Yesterday, the European Parliament overwhelmingly voted to approve a report detailing the threats to democracy and the rule of law in Hungary, triggering a process that could result in the suspension of Budapest’s voting rights in the European Union. This is a serious setback for Viktor Orbán, the prime minister of Hungary and the pioneer of authoritarian populism in Europe—not least because many mainstream conservatives who had shielded him for many years from criticism finally abandoned him. Viviane Reding, a former European Union commissioner from Luxembourg and nominally an ally, charged his party with nothing less than “destroying our values.”
But what happens when conservative enablers of far-right populists in government withdraw their support? Will the populists moderate? Or will they become more radical? In the case of Orbán, once celebrated by Steve Bannon as the “Trump before Trump,” we should probably expect even more belligerence toward the EU—a stance that, in the short run at least, might appear perfectly rational from the prime minister’s point of view.
Since 2010, Orbán and his Fidesz party have systematically created what the Hungarian leader himself has called an “illiberal democracy.” In practice, this has meant restricting media pluralism, packing and defanging courts, and intimidating civil society. This turn to authoritarianism did not go unnoticed. But Fidesz is a member of the European People’s Party (EPP), the 42-year old pan-European alliance of moderate conservatives and Christian Democrats. The latter have been the founding fathers of European integration: Germany’s Konrad Adenauer and Helmut Kohl were Christian Democrats; even today, the heads of all major European institutions hail from the EPP.
For years, Orbán convinced the EPP that he was the victim of the European left, which supposedly resented his conservative policy choices: His government objected to same-sex marriage and was proudly nationalist. In 2015, it built a fence at the border with Serbia, a measure accompanied by a number of countrywide campaigns against Brussels and the hedge-fund manager cum philanthropist George Soros, who allegedly wanted to force the Magyars to become a country for immigrants.
This strategy worked—for a while. Conservatives who felt that Angela Merkel, the de facto leader of the EPP, had become far too liberal bought the image of Orbán as the stalwart defender of what he himself began labeling a distinctly Christian-nationalist vision. What they did not see, or did not want to see, was the difference between illiberal policies, such as a ban on same-sex marriage —which can exist in a functioning democracy—and Orbán’s systematic undermining of the foundations of a liberal-democratic polity, as when Fidesz effectively ended the independence of the judiciary. They also did not see, or did not want to see, that Orbán’s theatrical performance of a pan-European Kulturkampf—the lone politician loyal to traditional values battling against what Orbán called the “liberal nihilists” running Brussels—was meant to distract from the increasing corruption of the Fidesz government and its cronies.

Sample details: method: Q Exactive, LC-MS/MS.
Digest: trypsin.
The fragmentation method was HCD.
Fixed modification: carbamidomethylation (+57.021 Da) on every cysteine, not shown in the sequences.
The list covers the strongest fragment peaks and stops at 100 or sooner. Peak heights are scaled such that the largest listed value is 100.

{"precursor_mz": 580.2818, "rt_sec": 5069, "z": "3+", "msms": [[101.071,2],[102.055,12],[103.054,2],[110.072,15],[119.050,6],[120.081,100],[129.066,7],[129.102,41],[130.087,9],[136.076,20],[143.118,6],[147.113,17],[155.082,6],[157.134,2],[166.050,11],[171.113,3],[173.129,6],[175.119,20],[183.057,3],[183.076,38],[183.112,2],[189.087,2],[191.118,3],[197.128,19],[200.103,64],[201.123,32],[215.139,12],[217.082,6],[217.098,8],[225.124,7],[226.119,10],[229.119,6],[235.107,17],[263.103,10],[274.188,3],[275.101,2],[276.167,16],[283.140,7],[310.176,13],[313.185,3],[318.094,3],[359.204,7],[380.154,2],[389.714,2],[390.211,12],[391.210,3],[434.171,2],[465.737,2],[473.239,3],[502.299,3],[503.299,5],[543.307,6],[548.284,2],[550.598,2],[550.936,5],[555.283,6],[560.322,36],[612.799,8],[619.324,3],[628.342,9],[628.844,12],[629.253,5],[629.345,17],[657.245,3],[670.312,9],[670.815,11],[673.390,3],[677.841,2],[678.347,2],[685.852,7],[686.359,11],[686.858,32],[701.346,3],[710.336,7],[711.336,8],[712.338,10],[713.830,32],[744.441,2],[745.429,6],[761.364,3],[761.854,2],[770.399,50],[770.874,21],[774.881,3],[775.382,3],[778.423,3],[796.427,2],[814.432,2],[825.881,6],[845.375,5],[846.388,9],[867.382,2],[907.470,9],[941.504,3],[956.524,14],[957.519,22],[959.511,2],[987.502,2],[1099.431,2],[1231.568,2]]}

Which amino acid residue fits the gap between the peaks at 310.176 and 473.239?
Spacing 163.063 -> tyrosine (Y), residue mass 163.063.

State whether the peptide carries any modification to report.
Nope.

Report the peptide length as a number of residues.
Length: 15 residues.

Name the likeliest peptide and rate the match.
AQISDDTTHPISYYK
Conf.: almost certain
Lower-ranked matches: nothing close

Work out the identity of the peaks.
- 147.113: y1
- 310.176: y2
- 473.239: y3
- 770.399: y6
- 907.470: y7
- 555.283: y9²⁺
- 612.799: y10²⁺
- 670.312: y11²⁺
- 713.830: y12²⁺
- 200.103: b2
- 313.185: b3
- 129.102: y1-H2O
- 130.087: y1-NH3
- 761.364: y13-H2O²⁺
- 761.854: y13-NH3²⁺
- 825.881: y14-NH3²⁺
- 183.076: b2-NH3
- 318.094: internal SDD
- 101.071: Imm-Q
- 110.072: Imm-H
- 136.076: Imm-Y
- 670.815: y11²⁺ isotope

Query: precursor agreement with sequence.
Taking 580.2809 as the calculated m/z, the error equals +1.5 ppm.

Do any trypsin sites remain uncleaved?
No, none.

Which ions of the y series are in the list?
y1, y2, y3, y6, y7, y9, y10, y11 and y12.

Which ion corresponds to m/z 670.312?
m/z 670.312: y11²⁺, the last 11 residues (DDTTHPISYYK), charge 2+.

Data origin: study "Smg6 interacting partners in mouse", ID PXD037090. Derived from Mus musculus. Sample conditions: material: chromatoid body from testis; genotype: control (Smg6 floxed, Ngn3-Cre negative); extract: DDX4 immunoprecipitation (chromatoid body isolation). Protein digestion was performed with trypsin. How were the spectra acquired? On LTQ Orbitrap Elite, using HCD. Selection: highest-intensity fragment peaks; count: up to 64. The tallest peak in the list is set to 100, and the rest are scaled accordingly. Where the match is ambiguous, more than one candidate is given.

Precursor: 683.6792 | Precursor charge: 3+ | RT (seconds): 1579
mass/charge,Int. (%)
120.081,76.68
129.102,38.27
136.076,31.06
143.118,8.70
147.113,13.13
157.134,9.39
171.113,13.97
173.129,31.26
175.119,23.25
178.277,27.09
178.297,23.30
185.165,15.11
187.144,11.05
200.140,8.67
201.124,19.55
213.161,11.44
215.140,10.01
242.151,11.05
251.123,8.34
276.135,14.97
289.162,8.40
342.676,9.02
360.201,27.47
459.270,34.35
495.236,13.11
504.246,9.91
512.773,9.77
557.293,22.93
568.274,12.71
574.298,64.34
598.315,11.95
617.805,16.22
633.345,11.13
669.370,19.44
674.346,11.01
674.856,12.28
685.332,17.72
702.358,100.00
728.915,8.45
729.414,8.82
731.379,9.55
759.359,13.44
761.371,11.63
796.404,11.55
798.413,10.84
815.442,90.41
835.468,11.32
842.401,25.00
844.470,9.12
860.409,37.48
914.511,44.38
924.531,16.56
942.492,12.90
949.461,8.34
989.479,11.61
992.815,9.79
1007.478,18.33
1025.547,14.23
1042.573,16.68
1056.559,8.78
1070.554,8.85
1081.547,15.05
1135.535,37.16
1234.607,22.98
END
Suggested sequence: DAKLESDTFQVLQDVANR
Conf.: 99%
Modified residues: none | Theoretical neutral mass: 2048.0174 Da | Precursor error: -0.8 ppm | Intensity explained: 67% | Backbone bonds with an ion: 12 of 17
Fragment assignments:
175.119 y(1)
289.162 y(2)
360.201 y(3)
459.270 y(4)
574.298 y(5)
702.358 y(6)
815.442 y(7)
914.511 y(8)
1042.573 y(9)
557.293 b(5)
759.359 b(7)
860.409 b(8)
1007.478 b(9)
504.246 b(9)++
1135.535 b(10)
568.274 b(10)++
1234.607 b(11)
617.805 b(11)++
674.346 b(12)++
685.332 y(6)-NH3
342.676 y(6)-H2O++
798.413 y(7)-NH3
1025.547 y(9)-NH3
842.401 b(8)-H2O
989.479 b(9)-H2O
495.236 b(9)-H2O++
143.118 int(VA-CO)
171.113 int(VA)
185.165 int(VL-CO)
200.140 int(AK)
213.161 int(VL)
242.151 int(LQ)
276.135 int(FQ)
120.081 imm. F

Starting in 2015, Orbán started to challenge Merkel directly for the leadership of European Christian democracy. This past summer, he explained that “illiberal democracy” was actually nothing more threatening than a proper understanding of Christian democracy, which, in his view, could never be liberal in any sense. To be Christian meant to oppose migration, multiculturalism, and marriages between members of the same sex. Here, Christianity only served as an identity (mainly in opposition to Islam); it was purely about belonging, not about belief, let alone any concrete ethical conduct—a militant Christendom instead of a merciful Christianity.
However, it was less this blatant instrumentalization of religion that convinced a sufficient number of conservatives to change their mind about the enfant terrible in Budapest. It was Orbán’s full-frontal attack on the EU, epitomized in a campaign to “stop Brussels” in 2017; his ostentatious fraternization this summer with Matteo Salvini, the far-right Italian interior minister (who is not a member of the EPP); and, not least, his unconditional support for the governing Law and Justice party in Warsaw, which has copied Orbán’s assault on democracy (but which does not enjoy the protective benefits of EPP membership). They had been loyal to him; it seemed he was less and less loyal to them.